Dish Network Suffers Failed Satellite Launch

Blown Launch of AMC-14 Satellite Could Delay HD Expansion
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A new Ku-band satellite that was to be used by satellite-TV service Dish Network to increase its slate of HD channels failed to reach orbit after being launched from Kazakhstan Friday.

The AMC-14 satellite -- owned by SES Americom and under contract to EchoStar Corp., which provides satellite capacity for the Dish Network service -- launched normally from the Baikonur Cosmodrome aboard a Proton rocket. But the Lockheed Martin-built satellite failed to reach its planned orbit, according to a statement from launch vendor International Launch Services.

ILS said both it and a Russian state commission began investigating the launch failure, and it will release details when data become available. “ILS remains committed to providing reliable, timely launch services for all of its customers,” the company added. “To this end, ILS will work diligently with its partner, Khrunichev, to return Proton to flight as soon as possible.”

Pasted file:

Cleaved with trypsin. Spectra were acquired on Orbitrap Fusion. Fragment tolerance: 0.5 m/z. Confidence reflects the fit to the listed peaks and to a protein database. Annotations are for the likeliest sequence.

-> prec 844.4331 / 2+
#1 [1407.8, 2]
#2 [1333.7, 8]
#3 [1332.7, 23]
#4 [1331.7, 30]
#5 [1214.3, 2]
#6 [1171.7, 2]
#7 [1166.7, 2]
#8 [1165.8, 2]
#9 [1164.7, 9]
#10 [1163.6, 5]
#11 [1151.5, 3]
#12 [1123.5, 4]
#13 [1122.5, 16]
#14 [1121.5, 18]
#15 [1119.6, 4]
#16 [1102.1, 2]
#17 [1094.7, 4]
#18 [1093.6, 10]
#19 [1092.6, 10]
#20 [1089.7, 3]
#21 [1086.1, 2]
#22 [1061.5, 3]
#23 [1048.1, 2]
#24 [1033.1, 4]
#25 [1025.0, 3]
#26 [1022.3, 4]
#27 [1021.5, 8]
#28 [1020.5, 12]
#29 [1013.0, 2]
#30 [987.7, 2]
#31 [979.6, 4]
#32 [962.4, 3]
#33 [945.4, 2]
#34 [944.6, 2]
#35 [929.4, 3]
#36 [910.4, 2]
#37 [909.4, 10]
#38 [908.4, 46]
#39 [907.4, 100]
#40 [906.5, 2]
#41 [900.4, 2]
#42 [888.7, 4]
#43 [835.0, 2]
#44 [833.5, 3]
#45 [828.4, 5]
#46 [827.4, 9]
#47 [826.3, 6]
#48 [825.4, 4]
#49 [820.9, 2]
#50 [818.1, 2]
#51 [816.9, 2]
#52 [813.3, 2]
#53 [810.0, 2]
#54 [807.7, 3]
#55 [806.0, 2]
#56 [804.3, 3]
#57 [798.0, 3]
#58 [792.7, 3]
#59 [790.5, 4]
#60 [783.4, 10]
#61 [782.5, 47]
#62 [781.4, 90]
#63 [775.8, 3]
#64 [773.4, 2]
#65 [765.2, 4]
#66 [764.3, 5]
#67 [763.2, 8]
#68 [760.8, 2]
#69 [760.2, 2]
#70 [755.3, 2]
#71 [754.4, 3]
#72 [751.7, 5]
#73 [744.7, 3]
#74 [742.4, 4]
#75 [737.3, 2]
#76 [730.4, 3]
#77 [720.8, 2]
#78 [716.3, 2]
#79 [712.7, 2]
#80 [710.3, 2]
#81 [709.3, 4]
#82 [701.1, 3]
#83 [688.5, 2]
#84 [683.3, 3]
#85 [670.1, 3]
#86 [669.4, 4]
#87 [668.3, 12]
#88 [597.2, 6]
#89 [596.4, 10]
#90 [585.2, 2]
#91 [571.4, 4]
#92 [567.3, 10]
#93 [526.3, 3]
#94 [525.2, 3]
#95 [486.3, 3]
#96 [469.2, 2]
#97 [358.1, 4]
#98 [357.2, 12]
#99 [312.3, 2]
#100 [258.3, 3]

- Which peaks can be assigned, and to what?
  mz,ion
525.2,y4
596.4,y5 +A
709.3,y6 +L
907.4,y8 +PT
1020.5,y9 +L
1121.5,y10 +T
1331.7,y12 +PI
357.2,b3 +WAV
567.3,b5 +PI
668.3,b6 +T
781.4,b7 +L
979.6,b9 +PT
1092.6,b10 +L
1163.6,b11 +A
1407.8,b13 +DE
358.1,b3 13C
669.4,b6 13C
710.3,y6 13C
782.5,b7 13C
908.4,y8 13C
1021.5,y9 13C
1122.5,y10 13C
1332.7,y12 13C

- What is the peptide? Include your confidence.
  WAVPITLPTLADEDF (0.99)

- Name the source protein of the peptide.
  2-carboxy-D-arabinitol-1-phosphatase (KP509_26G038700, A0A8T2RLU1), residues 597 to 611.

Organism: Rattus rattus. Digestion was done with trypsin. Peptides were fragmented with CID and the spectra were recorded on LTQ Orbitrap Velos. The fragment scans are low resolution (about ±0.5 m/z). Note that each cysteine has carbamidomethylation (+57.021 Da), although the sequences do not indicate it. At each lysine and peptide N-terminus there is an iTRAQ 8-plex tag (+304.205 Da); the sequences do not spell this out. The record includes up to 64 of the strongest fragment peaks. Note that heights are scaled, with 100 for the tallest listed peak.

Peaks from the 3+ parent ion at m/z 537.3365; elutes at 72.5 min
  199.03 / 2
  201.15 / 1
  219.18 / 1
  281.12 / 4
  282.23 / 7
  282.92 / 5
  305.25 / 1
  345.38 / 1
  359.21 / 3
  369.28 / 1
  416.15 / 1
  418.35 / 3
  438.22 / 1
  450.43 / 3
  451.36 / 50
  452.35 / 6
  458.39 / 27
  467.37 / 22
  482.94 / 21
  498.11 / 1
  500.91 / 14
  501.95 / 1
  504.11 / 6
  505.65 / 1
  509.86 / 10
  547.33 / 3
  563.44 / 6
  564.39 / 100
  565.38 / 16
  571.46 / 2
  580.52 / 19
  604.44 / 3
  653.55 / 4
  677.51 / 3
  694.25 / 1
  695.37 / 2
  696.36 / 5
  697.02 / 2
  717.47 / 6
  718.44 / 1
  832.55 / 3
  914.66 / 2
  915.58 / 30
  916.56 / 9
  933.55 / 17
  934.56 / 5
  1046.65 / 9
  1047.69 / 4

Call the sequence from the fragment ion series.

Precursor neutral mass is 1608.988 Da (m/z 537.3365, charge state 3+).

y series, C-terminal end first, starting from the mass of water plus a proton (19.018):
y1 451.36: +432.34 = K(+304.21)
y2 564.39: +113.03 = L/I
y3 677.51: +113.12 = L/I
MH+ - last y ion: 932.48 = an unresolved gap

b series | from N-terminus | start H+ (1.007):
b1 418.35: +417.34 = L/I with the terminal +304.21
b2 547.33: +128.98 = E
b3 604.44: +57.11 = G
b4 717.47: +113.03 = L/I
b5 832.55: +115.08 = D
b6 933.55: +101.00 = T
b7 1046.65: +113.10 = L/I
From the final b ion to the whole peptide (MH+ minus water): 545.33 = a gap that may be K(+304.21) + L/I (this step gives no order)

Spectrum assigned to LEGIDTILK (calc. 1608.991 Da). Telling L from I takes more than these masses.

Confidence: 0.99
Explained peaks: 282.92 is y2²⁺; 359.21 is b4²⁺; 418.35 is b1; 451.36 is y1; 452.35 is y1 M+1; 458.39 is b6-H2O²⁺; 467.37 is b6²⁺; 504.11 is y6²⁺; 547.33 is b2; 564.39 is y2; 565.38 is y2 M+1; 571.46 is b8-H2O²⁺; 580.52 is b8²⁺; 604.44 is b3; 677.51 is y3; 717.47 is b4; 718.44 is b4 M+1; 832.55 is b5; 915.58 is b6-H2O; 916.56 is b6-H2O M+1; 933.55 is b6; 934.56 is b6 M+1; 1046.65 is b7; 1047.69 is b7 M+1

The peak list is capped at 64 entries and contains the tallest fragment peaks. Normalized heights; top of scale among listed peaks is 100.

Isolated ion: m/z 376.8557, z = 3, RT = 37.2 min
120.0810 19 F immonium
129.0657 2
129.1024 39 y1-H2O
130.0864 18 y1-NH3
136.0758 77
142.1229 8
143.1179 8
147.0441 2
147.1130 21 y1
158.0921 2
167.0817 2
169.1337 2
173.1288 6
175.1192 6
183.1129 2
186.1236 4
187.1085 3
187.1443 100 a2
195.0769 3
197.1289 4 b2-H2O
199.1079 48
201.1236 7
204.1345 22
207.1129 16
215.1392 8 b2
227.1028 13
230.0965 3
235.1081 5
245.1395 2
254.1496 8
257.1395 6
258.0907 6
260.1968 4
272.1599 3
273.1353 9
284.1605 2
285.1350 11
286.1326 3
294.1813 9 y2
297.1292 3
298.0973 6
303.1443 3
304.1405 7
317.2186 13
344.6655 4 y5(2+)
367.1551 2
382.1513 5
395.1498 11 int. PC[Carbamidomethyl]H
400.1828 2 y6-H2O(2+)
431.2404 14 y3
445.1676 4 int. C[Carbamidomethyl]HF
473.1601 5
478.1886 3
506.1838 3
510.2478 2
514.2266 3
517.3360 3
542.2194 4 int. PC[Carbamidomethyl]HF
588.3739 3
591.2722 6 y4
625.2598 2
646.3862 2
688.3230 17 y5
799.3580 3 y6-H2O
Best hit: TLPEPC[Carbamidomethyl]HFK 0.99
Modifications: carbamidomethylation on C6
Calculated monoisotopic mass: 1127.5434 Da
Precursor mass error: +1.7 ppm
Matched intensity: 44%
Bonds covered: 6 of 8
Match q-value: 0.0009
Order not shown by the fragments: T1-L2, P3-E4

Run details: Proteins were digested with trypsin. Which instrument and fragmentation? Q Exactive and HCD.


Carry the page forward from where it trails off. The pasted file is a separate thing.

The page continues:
Regardless of the reason for the launch failure, the loss of AMC-14 casts significant doubt on Dish Network’s plan to expand from its existing 50-odd HD channels to 70-100 in order to better compete with DirecTV, Sanford C. Bernstein analyst Craig Moffett said. In a research note to investors, Moffett declared that the competitiveness of Dish’s HD offering has “suffered a major blow.”

“Dish Network had made it clear that HD featured prominently in their own future plans, and that they did not plan to cede ‘video superiority’ to anyone,” Moffett wrote. “Given the long lead times involved in contracting for, building, and launching a satellite, however, it could take years for Dish Network to fully recover.”

Moffett noted that Dish has two more satellites slated for launch later this year, but that they were intended to increase local HD services using spot-beam technology.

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